Significance of the HV interval in 517 patients with chronic bifascicular block.
In January 1975, we reported results of a prospective follow-up study (mean 538 +/- 42 days) of 119 patients with chronic bifascicular block (BFB), and concluded that BFB patients with normal and prolonged HV (NHV and PHV) had a similar incidence of atrioventricular (AV) block and mortality. In this report, we update these findings in 517 patients with a follow-up of 21 days to 9.8 years (mean 3.4 +/- 0.2 years). Three hundred nineteen patients (61%) had NHV and 198 (39%) had PHV (greater than 55 msec). The NHV and PHV groups were similar in regard to age (NHV vs PHV, 61 +/- 1 vs 62 +/- 1 years) and sex (80% male, 20% female vs 82% male and 18% female). The following were more common (p less than 0.05) in patients with PHV (percent of patients with finding in NHV vs PHV groups): angina (18% vs 27%), congestive failure (27% vs 42%), cardiomegaly (48% vs 66%), New York Heart Association functional class II-IV (34% vs 56%), premature ventricular complexes (20% vs 29%), and organic heart disease (OHD) (75% vs 85%). Spontaneous trifascicular block (TFB) developed in two patients (0.6%) with NHV and nine patients (4.5%) with PHV (p less than 0.05). Cumulative 7-year incidence of TFB was 3% with NHV and 12% with PHV (p less than 0.01). Seven-year cumulative cardiovascular mortality was 32% in NHV patients and 57% in PHV patients (p less than 0.005). In conclusion, PHV in patients with chronic BFB was associated with a greater incidence and severity of OHD, and higher total and sudden death mortalities. The risk of spontaneous TFB was small in patients with either NHV or PHV, although it was significantly higher in the latter.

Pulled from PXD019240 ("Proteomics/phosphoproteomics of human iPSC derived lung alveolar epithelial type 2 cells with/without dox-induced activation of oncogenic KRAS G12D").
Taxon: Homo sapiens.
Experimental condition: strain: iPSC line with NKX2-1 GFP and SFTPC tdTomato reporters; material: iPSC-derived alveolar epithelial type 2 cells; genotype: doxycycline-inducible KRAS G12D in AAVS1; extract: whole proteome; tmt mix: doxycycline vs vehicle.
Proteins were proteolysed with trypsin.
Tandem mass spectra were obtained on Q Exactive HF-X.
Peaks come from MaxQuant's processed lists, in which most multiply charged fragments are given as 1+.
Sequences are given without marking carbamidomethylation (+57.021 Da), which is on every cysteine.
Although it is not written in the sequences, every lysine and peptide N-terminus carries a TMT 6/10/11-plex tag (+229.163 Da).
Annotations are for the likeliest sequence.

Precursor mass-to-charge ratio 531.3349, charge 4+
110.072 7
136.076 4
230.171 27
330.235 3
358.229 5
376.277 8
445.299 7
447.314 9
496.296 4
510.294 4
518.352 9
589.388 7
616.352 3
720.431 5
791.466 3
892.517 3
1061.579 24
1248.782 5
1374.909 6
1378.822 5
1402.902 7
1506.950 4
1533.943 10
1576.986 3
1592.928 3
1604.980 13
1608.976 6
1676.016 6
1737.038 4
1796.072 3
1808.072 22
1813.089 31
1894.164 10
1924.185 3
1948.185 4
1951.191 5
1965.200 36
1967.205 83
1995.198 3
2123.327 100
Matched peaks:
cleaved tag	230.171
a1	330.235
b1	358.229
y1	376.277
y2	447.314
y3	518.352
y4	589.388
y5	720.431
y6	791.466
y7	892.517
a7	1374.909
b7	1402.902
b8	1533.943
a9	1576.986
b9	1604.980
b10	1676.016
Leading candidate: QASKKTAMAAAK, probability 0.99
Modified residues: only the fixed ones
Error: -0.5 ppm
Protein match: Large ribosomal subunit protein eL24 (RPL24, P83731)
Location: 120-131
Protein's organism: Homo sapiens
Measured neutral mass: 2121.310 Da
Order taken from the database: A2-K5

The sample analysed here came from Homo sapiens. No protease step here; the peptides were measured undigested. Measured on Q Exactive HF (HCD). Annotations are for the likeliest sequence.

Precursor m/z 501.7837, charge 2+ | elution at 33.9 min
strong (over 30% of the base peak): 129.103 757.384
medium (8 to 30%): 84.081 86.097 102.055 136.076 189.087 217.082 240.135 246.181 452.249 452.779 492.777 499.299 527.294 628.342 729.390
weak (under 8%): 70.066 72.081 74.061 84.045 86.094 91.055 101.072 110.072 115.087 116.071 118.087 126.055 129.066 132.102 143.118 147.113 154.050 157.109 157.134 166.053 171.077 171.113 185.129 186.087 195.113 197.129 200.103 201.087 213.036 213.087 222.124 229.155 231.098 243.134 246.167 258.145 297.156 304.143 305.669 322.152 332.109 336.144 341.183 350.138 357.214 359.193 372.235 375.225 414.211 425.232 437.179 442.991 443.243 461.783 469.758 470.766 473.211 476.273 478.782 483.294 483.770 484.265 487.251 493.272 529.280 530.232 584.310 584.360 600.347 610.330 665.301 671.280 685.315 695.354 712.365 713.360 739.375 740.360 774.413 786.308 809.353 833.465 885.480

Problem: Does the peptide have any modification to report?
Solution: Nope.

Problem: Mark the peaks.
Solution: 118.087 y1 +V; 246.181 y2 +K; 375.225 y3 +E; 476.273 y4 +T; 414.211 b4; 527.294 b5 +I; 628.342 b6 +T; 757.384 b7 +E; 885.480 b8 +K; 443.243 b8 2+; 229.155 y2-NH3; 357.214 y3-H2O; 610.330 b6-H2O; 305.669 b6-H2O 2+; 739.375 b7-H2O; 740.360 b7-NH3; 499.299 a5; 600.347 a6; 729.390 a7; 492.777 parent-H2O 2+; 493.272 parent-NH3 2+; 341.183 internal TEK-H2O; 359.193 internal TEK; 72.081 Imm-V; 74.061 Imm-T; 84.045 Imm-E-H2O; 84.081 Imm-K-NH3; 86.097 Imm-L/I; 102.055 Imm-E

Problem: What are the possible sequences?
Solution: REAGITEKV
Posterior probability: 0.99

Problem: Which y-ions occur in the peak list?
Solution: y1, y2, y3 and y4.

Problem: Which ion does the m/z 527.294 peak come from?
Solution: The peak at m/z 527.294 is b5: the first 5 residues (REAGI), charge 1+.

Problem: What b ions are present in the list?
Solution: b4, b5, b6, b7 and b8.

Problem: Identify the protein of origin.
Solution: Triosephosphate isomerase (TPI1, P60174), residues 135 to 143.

- Copyright © 1981 by American Heart Association